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Posted: June 8, 2013 3:48 p.m.

Keeping safe while on the water

The joys of summer came to a halt recently, as a Conyers man died following a boat crash on Jackson Lake on May 21.

Joseph L. Baker was in a fishing boat with David M. Farmer Jr., of Covington, when their boat collided with another boat, and Farmer was thrown from the boat. Baker made it back to shore but developed medical complications after reaching shore, according to a previous story in The News.

According to the Georgia Department of Natural Resources, there were 118 boating accidents and 12 fatalities in 2012, something that will consistently be a threat in all bodies of water, including Jackson Lake and other Newton County areas.

The DNR publishes and makes available online a handbook annually to help limit accidents and keep boaters as safe as possible on the water.

The handbook lists several ways to keep boating enjoyable starting before you even get on the water.

First, it says to never fuel at night unless it’s an emergency, and check all fuel lines, connections and fuel vents, turning off anything that might cause a spark.

While filling the tank, keep the nozzle of the fuel-pump hose in contact with the tank opening to prevent a static spark. Never fill the tank to the brim.

When you’re on the water, the Handbook of Georgia Boating Laws and Responsibilities encourages good seamanship, strong observation powers, maintaining a safe speed and distance, and responsibility to all boaters for taking action to avoid collisions.

"Even though no vessel has the right-of-way over another vessel, there are some rules that every operator should follow when encountering other vessels. It is the responsibility of both operators to take the action needed to avoid a collision."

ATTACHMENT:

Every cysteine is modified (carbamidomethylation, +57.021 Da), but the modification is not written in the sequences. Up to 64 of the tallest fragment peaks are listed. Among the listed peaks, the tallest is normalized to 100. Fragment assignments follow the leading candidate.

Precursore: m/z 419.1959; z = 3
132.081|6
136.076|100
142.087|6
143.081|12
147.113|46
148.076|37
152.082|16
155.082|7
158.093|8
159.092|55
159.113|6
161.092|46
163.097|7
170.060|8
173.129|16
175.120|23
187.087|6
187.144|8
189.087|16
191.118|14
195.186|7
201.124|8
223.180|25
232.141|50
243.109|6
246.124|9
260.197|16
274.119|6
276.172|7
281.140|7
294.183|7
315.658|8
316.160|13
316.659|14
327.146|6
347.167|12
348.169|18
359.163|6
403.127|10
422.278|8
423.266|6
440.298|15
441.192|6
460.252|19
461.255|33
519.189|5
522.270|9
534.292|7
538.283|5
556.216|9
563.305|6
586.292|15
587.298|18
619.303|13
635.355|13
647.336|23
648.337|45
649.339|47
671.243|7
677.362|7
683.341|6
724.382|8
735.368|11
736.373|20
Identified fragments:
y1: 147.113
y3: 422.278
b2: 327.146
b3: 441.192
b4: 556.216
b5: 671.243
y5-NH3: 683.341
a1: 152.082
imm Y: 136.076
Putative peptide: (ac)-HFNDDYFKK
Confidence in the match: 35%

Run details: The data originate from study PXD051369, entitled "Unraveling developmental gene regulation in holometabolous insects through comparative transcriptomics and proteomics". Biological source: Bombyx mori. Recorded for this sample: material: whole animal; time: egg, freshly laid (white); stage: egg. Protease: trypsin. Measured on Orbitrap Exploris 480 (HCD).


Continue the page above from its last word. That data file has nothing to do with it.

If caught in severe weather, you should slow down; close all hatches, windows and doors; stow any unnecessary gear; turn on navigation lights; keep bilges free of water and disconnect all electrical equipment if there is lightning.

If you are riding out the storm, the DNR recommends heading the bow into the waves at a 45-degree angle, and if the engine stops, drop a sea anchor on a line off the bow to keep the bow headed into the wind.

In all conditions, to prevent a person from falling overboard, don’t sit on the gunwale, bow, seat backs, motor cover or any other area not designed for seating.

Also, don’t sit on pedestal seats when underway at greater than idle speed, don’t stand up in or lean from the boat and don’t move about when underway.

The DNR’s website has plenty more on safety, including videos and statistics, which can be found at .georgiawildlife.org/boating/safety.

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